Tetsuya Nakashima’s Classroom Confessions

Tetsuya Nakashima’s Classroom Confessions

Static Mass Rating: 5/5
Third Window Films 

Release date: April 25th 2011
Certificate (UK): 15
Running time: 106 minutes

Original language: Japanese with English subtitles

Director: Tetsuya Nakashima
Writers: Tetsuya Nakashima, Kanae Minato

Cast: Takako Matsu, Masaki Okada, Yoshino Kimura

The idea of students becoming killers has remained more or less taboo in western films despite the fact that it’s been happening for the past decades in gun related incidents.

There seems to be reluctance in this sort of screen portrayal, but Japanese director Tetsuya Nakashima bravely tackles the issue, and without the use of guns.


Based on Kanae Minato’s 2008 best selling novel “Kokuhaku“, Confessions begins in a classroom where junior high teacher Yuko Moriguchi (Takako Matsu) announces something shocking. Yuko’s daughter, Manami, some years ago, was killed by two pupils in her class and although she doesn’t reveal their names, she refers to them as “Student A” and “Student B”. During the course of her revelation, it becomes clear who the students are and that she wants revenge.

More shocking than the revelation is the confession that she’s injected her dead husband’s HIV contaminated blood into the milk cartons the murderers have just drunk from.


From here, the story splits up into a series of first-person narratives, each one with their own confession and each one darker and more macabre than the last.

In this way, Confessions covers all the bases, making for an unforgettable movie experience that will not only linger in your mind, but also create discussion afterwards. The issue of bullying, bad parenting, ineffectual teachers and child killers are tackled head on, but instead of taking the moral high ground, it presents different perspectives and leaves the rest for you to mull over while the film settles, like the dust and debris after a violent explosion.


Although thematically comparable to Gus Van Sant’s Elephant (2003) which was partly inspired by the high school shootings in Columbine in 1999, it also reminded me of the Jamie Bulger murder case from 1993, both incidents where young lives were taken and families were left destroyed.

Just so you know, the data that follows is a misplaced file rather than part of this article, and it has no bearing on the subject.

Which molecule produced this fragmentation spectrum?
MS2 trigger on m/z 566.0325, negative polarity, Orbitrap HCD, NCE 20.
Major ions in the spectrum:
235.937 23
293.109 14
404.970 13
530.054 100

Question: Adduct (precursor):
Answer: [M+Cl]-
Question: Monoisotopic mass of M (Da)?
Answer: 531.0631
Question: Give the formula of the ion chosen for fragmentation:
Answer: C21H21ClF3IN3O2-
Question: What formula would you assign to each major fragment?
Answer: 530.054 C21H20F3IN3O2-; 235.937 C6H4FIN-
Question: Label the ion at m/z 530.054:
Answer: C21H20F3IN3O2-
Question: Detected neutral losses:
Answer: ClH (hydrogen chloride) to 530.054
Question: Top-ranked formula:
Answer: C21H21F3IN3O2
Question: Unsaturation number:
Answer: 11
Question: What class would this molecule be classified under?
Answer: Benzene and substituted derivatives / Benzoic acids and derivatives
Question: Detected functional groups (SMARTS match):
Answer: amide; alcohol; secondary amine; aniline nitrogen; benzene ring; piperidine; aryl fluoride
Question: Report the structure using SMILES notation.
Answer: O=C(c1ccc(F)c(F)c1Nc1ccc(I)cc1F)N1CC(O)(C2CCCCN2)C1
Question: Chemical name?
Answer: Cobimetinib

There are moments during the film where the suffering of the perpetrators becomes unbearable on an emotional level, as opposed to visual, and this heightens the melodrama effectively while giving us some rarely presented insight into these troubled young lives.

What also surprised me about Confessions was its visual style. The colours are almost drained and we see mostly blue and green tones, it’s only when Yuko shares her memories of her brief time with Manami that the colours come rushing back. This makes for a stark contrast but gives us an idea as well about Yuko’s present life and what she’s lost.


  • 70 minute featurette ‘Final Confession’ by Tetsuya Nakashima
  • ‘Real Confessions’ by Students
  • Interview with Tetsuya Nakashima
  • Theatrical Trailer

Slow motion effects run smoothly with montages and it’s one of those instances where you really see the advantages of high definition; rain drops falling as the children finish school for day, and another scene where a butterfly touches down onto a boy’s finger before flying off again. Tetsuya Nakashima combines it all brilliantly in this film and there’s even a scene where “Last Flowers to Hospital” by Radiohead plays, but there’s also a huge amount of psychological warfare at play here as Confessions advances towards a truly devastating climax.

It is, by all counts, a stunning and thoughtful masterpiece which is also relevant and entertaining. Its performances are impressive, even with its young cast who manage to convey innocence and menace effortlessly.

While we may not always be able to prevent all the horrors which happen in this world, filmmakers and storytellers like Tetsuya Nakashima and Kanae Minato are important because their work helps us to understand and hopefully prevent some of them in the future.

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